Lawrence Livermore National Lab on the Diode-Pumped Alkali Laser (DPAL)
Solid-state and gas lasers have followed largely divergent development paths. Gas lasers are based primarily on direct electrical discharge for pumping (energizing), while solid-state lasers are pumped by flashlamps and semiconductor diode laser arrays.
The alkali-vapor laser’s intrinsically high efficiency (80+%) and its compatibility with today’s commercially available diode arrays enable fast-track development paths to tactical systems, with mass-to-power ratios that far exceed what is possible with today’s other laser systems.
DPAL fires an array of high-powered diode lasers, a type used in consumer gadgets like DVD players, into a cloud of alkali metal atoms. The energy is absorbed by their outer electrons and then released as laser light
William Krupke, WFK Lasers, LLC, proposed the diode-pumped alkali laser (DPAL) concept to benefit from the attractive efficiency and power-scaling properties of high-power pump-semiconductor-laser diodes, while replacing the solid-state gain medium with a gaseous (vapor) medium to recover convective transport of waste heat from the laser resonator.
In previous DPAL experiments the gain medium was static, and waste heat removal from the lasing volume occurred through free convection. Efforts to further increase DPAL average output power have retained static gain media but resort to geometries in which at least one high thermal-conductivity wall is placed close to the pumped active laser volume, as in a circular capillary or a planar waveguide. Calculations suggest that capillaries may be scaled to output powers into the 100W regime, and that 2D waveguides may scale to output powers into the kilowatt range. In scaling to much higher powers, it is anticipated that a flowing DPAL medium will be needed, which will likely be undertaken in the next few years.
New Scientist reported the Alkali laser as a leading contender for anti-missile lasers.
Progress in alkali lasers development (2008)
Diode pumped alkali vapor lasers developed during the last several years have the potential to achieve high power. Efficient operation of Rubidium, Cesium and Potassium lasers has been demonstrated. Laser slope efficiencies higher than 80% have been achieved. A diode laser pumping can provide high overall efficiency of these devices. A diode pumped continuous wave 10 W Cs laser and continuous wave 17 W Rb laser were demonstrated. In this paper we review the main results and recent achievements in high power alkali lasers development, discuss some problems existing in this field and ways to solve them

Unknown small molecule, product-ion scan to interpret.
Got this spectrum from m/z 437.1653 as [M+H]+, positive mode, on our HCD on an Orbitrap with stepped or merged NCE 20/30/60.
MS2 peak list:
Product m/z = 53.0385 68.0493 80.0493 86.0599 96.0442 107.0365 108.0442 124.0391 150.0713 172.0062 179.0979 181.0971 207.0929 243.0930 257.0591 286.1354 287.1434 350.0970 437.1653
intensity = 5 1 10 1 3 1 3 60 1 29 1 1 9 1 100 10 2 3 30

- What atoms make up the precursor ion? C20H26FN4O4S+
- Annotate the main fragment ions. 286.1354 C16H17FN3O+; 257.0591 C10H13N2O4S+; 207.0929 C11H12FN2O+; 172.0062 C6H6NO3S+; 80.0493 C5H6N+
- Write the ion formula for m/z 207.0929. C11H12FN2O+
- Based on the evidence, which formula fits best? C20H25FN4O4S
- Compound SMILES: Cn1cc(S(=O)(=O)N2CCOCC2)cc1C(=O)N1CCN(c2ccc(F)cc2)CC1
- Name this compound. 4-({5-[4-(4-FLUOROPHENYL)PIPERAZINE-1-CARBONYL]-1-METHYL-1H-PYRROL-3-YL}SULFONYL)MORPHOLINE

Slope efficiency is the ratio of pump power to output power after the initial priming of the laser has been completed. (higher slope efficiency is better.
Brian Wang is a Futurist Thought Leader and a popular Science blogger with 1 million readers per month. His blog Nextbigfuture.com is ranked #1 Science News Blog. It covers many disruptive technology and trends including Space, Robotics, Artificial Intelligence, Medicine, Anti-aging Biotechnology, and Nanotechnology.
Known for identifying cutting edge technologies, he is currently a Co-Founder of a startup and fundraiser for high potential early-stage companies. He is the Head of Research for Allocations for deep technology investments and an Angel Investor at Space Angels.
A frequent speaker at corporations, he has been a TEDx speaker, a Singularity University speaker and guest at numerous interviews for radio and podcasts. He is open to public speaking and advising engagements.